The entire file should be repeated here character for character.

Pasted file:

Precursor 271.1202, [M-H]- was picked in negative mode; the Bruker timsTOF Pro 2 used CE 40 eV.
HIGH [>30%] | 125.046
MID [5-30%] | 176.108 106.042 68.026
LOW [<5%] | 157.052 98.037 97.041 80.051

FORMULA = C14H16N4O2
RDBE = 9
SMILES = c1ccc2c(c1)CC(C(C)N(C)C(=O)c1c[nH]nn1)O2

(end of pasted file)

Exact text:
Precursor 271.1202, [M-H]- was picked in negative mode; the Bruker timsTOF Pro 2 used CE 40 eV.
HIGH [>30%] | 125.046
MID [5-30%] | 176.108 106.042 68.026
LOW [<5%] | 157.052 98.037 97.041 80.051

FORMULA = C14H16N4O2
RDBE = 9
SMILES = c1ccc2c(c1)CC(C(C)N(C)C(=O)c1c[nH]nn1)O2